DF: What kind of things that are a little bit unconventional do you think are helpful that you would recommend that are safe for people to develop their skills and their capabilities and their comfort level?
DK: One great thing about swimming, there’s infinite amount of drills you can do to help you out, become more, you know, comfortable in the water, are just bite-sized pieces of the stroke. So, you can start swimming, you know, with just one arm or just, you know, one leg out of the water. We’ll do some goofy, you know, body balance drills like that. Always swim with a lifeguard, with a buddy. You don’t need to do underwater swims. You do not need to do, you know, anything crazy outside of here, you know, at a pool, just do some basic lap swims, different intervals, different distances. You know, join your high school team, polo team. Treading is a big one. I think it’s overlooked.
DF: You mean in terms of people not practicing that?
DK: Correct. Coming here with no base on how to tread in the water, so staying stationary at the surface with your head dry, and we’ll do this for extended periods of time. Our hands out of the water, with, you know, one hand out, two hands out in the streamline position, and you need to learn how to control your body in the water. So, come with a good base of tread, whether it’s the eggbeater kick, which you see the most efficient way to tread, or with a breaststroke or a scissor kick to help you out keep your head above the surface there.
DF: You talked a little bit about, “no need to underwater swim…” How is the PST, administered in terms of starting off your swim? Are you allowed to go underwater and push off the side of the pool and go as far as you can underwater? Are you able to kick off and do that on every lap? What are the, kind of, standards for that?
DK: So, once we start doing underwater swims here, we have a one-to-one safety ratio. So one candidate per one staff member, you know, with fins, snorkel, rescue tube in case something happens in the higher risk training evolutions. However, once we start doing our swims in the water, every time you push off the water without fins on, you should be executing at least one underwater breaststroke pull-out, which is the most efficient way to swim underwater. Not the fastest way but the most efficient way to swim under water. So, push off in that tight streamline position, so we have wrist over wrist. You’re squeezing your ears with your biceps, you know, powerful push off the wall, you know, as tight and streamlined as far as you can. Then when you start slowing down, your hands will separate, start anchoring, you know, your arms, push that water past your chest, past your hips, past your feet, long glide, and then sneak your hands back out front while executing a breaststroke kick. Underwater swimming is the single greatest thing you can almost do to become better in the water because you’re building up your lung capacity, you learn how to catch and move through the water and obviously how to be streamlined as possible in the water. So, it’s a great thing. We do not allow our candidates to swim underwater, though, without us there, so there’s a fine line with the safety issue, but off every wall, execute one underwater breaststroke pull out. Try and travel about 15 meters off the wall.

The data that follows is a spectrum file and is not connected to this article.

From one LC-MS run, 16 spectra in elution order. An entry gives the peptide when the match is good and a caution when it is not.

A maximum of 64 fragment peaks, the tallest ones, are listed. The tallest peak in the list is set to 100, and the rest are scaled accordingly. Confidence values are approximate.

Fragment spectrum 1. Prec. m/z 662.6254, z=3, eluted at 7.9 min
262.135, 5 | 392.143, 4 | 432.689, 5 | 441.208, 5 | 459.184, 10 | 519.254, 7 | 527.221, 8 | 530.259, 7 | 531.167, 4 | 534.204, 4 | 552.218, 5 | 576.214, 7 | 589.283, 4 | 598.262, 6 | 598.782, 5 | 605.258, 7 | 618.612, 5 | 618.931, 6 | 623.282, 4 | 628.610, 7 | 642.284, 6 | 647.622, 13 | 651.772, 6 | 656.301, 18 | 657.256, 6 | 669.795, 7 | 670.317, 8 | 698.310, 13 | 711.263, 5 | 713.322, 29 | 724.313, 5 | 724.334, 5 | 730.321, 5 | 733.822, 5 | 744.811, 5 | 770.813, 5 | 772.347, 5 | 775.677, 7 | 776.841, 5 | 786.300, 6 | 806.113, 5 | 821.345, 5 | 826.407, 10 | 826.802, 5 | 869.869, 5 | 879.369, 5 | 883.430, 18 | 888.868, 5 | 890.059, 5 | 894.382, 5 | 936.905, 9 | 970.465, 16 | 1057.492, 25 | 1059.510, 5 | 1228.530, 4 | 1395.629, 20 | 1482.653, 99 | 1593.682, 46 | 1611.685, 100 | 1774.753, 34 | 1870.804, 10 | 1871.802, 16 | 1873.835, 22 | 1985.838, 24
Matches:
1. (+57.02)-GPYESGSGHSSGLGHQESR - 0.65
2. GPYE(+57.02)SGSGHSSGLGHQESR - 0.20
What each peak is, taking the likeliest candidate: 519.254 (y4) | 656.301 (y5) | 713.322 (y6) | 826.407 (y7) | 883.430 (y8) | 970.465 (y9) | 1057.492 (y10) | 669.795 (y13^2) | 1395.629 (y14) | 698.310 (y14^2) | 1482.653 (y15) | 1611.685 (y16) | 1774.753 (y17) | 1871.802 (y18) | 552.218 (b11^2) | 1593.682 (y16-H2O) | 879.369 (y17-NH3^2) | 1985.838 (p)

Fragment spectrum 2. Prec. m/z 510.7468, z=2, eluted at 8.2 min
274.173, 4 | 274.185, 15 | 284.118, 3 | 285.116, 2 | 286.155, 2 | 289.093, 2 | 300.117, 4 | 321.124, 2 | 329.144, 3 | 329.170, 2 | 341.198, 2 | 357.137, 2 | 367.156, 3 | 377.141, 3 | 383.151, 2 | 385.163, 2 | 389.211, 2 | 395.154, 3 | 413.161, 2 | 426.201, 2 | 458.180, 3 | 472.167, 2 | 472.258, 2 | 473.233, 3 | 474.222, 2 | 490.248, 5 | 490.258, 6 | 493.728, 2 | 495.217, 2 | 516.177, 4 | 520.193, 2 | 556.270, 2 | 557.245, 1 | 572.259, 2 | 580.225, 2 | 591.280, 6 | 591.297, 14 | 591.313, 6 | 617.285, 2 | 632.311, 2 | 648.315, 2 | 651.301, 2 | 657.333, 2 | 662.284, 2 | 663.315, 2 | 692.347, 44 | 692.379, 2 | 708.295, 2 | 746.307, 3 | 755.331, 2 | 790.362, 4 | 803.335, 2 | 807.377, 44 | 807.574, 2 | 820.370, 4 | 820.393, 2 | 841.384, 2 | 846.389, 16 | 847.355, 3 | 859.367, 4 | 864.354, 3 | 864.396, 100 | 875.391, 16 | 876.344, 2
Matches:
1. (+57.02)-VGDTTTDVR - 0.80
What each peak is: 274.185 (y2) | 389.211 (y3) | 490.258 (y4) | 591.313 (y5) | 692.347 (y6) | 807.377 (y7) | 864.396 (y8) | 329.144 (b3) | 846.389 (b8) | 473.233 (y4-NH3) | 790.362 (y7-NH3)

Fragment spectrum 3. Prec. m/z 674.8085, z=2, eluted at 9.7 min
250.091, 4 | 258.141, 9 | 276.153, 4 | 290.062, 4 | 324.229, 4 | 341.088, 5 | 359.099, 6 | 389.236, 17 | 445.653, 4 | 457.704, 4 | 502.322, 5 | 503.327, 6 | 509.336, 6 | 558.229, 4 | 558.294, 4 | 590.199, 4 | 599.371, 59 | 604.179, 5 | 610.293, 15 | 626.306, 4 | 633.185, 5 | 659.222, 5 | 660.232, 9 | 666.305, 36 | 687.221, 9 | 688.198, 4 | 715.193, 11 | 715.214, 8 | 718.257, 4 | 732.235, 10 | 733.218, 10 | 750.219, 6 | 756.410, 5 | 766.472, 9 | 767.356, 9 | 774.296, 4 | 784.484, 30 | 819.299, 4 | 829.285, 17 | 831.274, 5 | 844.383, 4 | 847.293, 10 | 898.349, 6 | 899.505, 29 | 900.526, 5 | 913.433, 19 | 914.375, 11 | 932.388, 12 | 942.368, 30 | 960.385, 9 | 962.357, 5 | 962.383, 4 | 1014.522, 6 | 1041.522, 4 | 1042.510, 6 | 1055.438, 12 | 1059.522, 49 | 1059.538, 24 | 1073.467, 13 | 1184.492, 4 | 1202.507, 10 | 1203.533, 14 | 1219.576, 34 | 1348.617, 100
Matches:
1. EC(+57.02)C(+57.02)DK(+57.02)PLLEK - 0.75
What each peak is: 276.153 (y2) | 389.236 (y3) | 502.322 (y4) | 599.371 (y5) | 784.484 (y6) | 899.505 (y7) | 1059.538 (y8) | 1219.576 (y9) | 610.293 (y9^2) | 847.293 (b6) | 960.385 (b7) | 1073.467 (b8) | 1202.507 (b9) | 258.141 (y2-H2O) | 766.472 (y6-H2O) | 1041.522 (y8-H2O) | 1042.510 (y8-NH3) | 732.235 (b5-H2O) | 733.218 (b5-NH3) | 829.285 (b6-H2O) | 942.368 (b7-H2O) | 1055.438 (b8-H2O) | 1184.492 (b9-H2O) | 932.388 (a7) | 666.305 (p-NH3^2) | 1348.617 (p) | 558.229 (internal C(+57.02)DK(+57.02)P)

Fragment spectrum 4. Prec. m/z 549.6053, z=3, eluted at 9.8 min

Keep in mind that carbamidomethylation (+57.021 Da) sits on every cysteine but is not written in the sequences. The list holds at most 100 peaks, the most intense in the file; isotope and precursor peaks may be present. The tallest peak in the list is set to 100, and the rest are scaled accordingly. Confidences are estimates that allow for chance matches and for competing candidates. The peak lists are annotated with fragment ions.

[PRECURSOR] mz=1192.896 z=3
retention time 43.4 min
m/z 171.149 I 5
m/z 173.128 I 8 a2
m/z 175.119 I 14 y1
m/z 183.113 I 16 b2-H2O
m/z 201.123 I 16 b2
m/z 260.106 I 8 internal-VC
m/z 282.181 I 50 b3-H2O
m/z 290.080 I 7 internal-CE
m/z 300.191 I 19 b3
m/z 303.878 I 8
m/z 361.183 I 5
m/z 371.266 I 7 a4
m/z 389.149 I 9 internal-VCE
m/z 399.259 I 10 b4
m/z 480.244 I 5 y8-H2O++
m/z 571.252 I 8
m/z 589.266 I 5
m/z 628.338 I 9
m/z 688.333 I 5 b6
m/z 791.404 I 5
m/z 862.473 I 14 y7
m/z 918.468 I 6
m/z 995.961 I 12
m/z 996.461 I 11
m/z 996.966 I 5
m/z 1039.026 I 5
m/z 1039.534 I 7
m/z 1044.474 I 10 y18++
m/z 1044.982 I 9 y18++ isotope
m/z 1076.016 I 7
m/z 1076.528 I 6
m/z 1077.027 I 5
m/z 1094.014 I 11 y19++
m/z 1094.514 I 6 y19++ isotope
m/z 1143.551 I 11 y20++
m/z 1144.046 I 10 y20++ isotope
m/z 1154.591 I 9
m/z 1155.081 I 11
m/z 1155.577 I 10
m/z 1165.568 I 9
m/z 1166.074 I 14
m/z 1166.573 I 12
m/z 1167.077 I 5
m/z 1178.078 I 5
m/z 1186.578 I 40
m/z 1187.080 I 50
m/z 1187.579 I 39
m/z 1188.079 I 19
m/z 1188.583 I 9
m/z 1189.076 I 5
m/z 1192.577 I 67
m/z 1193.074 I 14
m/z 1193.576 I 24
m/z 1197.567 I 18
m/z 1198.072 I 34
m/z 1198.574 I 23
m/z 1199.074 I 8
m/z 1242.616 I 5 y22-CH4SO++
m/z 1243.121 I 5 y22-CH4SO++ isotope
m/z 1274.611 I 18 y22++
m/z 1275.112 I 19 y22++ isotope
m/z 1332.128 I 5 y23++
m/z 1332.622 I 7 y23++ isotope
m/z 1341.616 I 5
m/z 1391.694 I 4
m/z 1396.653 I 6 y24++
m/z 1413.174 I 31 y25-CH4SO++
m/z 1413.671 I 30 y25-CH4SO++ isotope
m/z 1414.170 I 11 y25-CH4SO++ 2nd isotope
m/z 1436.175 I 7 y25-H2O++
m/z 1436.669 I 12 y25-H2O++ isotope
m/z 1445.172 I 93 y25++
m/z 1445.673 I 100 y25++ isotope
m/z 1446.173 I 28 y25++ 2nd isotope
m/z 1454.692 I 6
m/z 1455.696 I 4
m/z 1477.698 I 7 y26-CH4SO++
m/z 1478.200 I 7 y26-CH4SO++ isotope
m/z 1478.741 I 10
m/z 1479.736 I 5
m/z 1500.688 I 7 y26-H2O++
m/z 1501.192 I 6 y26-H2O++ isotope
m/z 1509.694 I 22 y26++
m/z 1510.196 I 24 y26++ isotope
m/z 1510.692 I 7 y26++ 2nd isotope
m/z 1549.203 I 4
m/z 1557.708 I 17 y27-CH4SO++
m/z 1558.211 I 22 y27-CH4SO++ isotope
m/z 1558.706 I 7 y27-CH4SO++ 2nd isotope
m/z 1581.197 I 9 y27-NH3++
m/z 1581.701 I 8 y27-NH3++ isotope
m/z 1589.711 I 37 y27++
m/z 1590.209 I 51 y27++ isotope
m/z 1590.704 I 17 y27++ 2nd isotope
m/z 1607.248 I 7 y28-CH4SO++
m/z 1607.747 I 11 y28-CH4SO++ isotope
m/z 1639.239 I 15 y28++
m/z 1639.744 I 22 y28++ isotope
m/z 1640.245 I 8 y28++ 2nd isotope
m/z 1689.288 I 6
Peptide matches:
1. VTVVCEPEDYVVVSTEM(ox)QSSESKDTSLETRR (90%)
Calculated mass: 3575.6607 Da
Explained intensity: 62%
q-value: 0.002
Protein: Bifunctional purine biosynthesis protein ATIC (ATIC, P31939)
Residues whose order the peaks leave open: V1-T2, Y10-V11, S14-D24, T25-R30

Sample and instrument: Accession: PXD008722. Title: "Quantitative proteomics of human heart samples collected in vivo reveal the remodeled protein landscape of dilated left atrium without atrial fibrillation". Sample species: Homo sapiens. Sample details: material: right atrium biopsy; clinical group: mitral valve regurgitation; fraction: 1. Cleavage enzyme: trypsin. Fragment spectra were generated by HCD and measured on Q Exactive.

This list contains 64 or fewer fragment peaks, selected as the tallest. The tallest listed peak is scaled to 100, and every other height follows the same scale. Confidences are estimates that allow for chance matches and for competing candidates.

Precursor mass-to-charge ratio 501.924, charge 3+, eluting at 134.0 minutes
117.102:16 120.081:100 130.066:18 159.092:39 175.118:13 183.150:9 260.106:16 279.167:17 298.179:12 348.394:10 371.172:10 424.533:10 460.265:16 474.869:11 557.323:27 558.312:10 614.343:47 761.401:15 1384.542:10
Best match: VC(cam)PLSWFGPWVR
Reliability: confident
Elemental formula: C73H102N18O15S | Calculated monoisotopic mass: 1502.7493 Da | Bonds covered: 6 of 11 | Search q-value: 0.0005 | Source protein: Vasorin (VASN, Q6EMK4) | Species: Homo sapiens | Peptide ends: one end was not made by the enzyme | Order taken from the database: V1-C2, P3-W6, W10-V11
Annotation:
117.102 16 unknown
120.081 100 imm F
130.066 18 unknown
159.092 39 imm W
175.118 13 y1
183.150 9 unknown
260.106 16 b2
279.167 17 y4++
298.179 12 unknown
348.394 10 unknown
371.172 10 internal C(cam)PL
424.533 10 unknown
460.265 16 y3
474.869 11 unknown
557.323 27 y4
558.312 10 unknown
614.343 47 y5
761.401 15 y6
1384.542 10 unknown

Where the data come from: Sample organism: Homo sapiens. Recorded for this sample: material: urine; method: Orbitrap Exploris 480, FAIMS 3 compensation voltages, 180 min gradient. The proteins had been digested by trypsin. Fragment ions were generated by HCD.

DF: You mean in total before initiating a stroke or...?
DK: Correct, which is, in the competitive world, that is how far you are allowed to go off every single wall, so try and use that, you know, be comfortable with pushing off in the streamline position, executing one underwater breaststroke pullout, and try and travel as far as you can. And you should be relaxed while doing this efficient way to swim under water. You should not be having a higher heart rate, freak out mode, which we see when candidates start doing, you know, our underwater swims. Sometimes you see people, with big eyes, start breathing too heavily, and that’s when stuff can go south very quick.